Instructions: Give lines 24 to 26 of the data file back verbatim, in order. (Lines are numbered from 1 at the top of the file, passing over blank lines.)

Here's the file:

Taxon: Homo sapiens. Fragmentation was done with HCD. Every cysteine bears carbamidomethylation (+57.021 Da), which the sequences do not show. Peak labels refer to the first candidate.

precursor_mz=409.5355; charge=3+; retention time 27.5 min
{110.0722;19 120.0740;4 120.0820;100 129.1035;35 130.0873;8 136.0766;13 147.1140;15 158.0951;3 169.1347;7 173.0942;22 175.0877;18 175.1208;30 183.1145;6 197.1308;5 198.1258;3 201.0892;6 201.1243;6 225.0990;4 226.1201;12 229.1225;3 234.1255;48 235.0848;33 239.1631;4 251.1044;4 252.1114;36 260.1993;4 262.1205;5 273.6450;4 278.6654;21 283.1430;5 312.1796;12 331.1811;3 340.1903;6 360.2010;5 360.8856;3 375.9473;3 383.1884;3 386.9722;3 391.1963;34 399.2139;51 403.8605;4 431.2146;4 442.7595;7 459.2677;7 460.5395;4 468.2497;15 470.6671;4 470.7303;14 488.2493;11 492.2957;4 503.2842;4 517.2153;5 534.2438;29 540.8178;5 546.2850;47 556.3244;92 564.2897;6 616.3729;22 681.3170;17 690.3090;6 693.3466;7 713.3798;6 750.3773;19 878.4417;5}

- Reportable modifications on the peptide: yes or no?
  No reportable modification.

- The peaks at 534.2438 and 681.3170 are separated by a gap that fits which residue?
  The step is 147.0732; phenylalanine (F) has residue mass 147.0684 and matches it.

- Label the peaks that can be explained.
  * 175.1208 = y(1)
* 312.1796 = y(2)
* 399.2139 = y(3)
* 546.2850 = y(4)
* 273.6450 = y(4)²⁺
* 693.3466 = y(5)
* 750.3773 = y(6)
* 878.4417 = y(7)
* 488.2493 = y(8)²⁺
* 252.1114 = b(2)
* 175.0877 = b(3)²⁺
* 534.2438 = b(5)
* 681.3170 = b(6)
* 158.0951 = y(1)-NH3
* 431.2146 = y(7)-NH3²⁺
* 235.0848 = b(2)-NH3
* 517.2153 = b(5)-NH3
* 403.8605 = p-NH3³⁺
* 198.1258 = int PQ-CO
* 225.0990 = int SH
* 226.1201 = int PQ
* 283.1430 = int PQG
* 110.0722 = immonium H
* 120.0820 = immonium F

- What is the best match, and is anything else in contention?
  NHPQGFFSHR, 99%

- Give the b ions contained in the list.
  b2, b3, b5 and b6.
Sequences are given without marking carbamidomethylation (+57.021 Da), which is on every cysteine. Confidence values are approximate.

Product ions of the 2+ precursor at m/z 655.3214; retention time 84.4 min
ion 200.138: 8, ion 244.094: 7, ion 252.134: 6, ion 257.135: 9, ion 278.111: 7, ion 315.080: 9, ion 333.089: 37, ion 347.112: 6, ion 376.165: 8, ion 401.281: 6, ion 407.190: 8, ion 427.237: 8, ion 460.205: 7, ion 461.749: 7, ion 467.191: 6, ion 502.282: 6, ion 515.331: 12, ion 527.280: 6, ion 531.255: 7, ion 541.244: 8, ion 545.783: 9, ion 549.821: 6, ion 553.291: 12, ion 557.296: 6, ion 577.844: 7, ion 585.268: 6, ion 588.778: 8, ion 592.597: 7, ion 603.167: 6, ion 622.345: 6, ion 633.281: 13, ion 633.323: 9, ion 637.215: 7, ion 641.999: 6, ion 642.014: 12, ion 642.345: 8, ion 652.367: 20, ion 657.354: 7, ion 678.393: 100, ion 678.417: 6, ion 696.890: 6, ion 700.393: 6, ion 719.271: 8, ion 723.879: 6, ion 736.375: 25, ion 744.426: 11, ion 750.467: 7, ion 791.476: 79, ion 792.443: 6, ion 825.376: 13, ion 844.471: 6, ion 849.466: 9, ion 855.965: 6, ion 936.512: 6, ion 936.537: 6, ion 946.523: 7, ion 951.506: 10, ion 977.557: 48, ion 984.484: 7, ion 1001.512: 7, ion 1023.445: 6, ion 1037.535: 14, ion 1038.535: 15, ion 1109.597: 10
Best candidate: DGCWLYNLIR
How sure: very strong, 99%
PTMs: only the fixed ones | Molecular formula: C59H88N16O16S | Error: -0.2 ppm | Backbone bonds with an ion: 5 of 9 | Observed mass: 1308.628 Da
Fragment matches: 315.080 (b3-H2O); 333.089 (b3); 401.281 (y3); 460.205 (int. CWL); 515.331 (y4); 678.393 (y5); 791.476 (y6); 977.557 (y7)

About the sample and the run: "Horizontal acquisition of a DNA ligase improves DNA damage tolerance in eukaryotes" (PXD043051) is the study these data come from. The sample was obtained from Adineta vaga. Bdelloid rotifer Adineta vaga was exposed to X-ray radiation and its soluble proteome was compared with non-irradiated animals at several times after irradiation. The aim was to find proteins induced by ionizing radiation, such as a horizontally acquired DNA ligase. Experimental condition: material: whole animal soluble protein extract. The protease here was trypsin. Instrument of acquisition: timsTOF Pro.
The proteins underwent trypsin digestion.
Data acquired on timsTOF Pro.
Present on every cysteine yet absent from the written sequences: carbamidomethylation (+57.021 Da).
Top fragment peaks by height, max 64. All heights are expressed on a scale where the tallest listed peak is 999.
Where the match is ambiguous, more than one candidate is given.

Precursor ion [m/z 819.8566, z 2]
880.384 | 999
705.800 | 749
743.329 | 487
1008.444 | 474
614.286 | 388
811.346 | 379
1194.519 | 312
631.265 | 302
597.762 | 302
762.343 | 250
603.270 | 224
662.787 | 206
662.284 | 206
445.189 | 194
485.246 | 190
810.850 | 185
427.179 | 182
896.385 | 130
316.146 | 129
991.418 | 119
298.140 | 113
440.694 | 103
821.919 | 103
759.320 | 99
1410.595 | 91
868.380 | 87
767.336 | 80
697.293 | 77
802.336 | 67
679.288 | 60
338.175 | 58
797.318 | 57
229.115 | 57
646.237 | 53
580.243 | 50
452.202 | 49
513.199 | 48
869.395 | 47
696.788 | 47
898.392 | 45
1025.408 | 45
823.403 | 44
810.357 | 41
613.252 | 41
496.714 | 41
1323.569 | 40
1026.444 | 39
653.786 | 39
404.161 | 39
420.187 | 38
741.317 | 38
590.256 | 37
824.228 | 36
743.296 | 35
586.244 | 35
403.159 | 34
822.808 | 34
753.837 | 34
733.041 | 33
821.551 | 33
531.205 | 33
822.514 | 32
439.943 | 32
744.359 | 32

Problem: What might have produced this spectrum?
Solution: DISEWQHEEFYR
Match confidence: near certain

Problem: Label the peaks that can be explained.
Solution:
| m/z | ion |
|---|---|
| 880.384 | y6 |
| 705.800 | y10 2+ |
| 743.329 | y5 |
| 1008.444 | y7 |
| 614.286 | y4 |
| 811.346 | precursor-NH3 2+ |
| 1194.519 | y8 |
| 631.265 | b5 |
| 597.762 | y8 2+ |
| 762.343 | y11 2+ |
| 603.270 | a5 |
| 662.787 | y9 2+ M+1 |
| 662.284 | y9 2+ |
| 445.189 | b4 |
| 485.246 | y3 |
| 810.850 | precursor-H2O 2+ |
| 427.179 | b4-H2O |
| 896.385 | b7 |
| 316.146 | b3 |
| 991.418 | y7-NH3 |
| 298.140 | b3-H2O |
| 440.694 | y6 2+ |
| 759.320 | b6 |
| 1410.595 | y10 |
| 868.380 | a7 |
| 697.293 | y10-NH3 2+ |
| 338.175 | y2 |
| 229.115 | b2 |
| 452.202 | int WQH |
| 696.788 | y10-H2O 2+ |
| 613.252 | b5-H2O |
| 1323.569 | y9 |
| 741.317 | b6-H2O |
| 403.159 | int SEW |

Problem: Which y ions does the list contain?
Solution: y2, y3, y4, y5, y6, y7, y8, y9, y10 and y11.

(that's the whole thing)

* 235.0848 = b(2)-NH3
* 517.2153 = b(5)-NH3
* 403.8605 = p-NH3³⁺